B2B wins friends as consumer titles suffer
Trade publishing is 'where you make money' - it even makes the Internet pay.
With national newspaper revenue down nearly 10% this year, the Daily Mail and General Trust Group can seek solace in its business-to-business growth. "The non-newspaper business was 40% of our profits last year," Peter Williams, the finance director, said. "It gives us major protection when the consumer business is under pressure."
As consumer media battle against the high-street downturn and the leakage of readers and advertisers to the internet, trade or B2B media is increasingly attracting British investors. Consumers are holding on to their cash but healthy corporate coffers raised B2B revenues by 11% last year. The Internet has also been less of a threat to trade publishers whose readers will pay for useful content.
Tim Weller, new chairman of the B2B trade body, PPA Business and Professional, declares the sector is "where you make your money. If you look at the Times 100 Rich List, many more people made their money in B2B than B2C (business-to-consumer)." Mr Weller's success as founder of the B2B group Incisive Media has brought him an Aston Martin, a Leicestershire home, a London flat and a chalet in France.
B2B's resilience is winning it fans in the City. Lorna Tilbian, a media analyst at Numis Securities, said: "Every time a B2B company announces [their financial results], we upgrade. Every time a broadcaster or consumer company announces, we downgrade."
Investec's analyst Malcolm Morgan said: "The national newspapers, the regionals, the analogue TV and radio broadcasters all have structural issues. In business-to-business, profitability is pretty healthy and it's not perceived as being as structurally challenged as consumer media is. So investors tend to favour the less threatened B2B space."
The specialised nature of B2B titles, focusing on areas such as hedge funds, engineering or the law, has helped retain audiences and advertisers in the digital age. Mr Weller said: "We have a connection with a community far greater than any other media. We're the conduit between buyer and seller."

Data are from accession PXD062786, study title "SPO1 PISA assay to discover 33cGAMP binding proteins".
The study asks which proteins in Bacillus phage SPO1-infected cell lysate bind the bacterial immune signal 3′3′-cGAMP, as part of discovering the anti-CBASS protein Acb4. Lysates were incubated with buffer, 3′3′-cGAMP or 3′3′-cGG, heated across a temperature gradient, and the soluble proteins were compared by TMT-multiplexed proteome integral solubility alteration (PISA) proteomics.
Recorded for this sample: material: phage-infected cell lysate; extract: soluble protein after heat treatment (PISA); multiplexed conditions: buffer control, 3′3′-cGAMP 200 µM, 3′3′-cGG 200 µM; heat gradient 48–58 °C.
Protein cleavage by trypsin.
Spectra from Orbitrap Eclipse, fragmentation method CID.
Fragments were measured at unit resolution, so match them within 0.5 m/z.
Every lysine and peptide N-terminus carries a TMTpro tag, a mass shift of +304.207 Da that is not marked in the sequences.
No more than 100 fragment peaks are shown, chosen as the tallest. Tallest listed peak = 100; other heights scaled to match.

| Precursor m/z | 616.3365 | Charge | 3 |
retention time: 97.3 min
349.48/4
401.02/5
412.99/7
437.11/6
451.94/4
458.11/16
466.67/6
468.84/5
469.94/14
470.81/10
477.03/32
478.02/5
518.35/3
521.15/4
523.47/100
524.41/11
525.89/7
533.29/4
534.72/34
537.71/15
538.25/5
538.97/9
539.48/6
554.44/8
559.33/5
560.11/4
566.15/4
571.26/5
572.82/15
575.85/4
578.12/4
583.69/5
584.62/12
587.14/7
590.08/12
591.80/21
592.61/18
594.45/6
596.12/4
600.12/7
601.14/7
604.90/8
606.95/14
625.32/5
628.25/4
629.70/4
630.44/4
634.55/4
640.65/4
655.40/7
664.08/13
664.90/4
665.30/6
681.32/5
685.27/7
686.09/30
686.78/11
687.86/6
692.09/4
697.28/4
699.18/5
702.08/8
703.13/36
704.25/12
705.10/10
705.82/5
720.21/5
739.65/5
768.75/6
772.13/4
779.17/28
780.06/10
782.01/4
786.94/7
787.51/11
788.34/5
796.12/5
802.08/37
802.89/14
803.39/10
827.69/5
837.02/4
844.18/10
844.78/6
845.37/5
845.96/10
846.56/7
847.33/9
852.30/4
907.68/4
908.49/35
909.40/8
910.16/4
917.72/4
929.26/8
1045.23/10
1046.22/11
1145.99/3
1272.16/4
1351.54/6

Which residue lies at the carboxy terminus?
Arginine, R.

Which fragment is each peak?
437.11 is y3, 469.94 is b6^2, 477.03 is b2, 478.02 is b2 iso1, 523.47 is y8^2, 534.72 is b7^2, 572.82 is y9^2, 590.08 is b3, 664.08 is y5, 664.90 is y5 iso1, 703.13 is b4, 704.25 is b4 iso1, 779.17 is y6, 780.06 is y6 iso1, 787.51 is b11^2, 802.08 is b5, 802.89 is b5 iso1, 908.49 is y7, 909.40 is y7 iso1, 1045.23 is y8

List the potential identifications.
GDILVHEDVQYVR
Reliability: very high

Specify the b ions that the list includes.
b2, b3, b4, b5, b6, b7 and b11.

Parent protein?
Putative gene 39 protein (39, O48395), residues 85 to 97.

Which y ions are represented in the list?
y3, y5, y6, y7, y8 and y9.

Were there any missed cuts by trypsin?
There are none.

B2B publishers also offset the fall in print revenues with their expanding events businesses. These branded trade shows and conferences foster reader loyalty and give valuable feedback; they're also extremely lucrative, making £1.4bn last year.
Unlike most media, many B2B companies have successfully turned close reader relationships into major online businesses, charging for much of the web content and creating new revenue streams such as podcasts. "The business community will support something at a premium rate if it delivers real value," Derek Carter, head of Emap's B2B arm, Emap Communications, said. Fuelled by the mass take-up of broadband, B2B Internet revenues have grown 25% in the last two years.
Ms Tilbian cites Reed Elsevier, which now makes a third of its money online, as a B2B company using the Internet to its advantage. "They're the guys who harnessed the Internet, who got it first. They realised you can cut your costs and increase your revenue."
But analysts warn that the success of B2B companies hinges on which markets they target, pointing out that the over-serviced computing market is in decline, while financial titles continue to prosper.
Having recovered from a rough period in 2002-03, the B2B sector is catching the eye of investors. Private equity firms are circling, as seen by the recent €7.5bn (£5.2bn) bid for the Dutch media group VNU, publisher of Accountancy Age in Britain.
As big players such as Emap and Reed look to expand, B2B observers predict more consolidation in the industry.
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